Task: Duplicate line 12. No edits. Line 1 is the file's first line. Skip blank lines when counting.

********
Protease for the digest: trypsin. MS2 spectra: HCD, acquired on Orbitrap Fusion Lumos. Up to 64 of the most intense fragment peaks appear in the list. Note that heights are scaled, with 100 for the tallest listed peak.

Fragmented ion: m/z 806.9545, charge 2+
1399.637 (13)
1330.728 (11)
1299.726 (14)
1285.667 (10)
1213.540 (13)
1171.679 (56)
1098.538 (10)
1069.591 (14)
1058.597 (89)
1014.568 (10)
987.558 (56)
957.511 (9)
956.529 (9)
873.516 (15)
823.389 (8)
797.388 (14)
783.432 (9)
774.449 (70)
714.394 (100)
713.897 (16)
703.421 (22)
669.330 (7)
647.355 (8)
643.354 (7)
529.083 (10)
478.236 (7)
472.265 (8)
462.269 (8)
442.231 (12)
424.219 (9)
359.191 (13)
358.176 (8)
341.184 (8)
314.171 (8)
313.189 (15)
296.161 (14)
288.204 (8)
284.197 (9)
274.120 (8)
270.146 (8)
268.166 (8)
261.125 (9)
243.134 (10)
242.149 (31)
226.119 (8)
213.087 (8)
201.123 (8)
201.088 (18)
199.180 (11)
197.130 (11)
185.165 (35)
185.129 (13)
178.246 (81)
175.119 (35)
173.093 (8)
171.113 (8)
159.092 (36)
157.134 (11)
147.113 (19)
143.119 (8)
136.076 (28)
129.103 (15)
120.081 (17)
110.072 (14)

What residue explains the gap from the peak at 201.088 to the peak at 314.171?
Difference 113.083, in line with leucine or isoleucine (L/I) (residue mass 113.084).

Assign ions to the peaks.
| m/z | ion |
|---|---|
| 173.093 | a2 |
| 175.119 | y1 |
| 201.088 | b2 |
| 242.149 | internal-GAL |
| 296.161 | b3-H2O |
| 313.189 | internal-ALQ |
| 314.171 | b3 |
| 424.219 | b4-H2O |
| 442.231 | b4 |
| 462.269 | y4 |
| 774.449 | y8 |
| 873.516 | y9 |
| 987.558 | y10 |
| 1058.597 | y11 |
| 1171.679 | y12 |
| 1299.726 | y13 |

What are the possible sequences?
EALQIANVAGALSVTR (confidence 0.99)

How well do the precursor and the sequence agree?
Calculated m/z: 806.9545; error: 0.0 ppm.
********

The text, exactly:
1014.568 (10)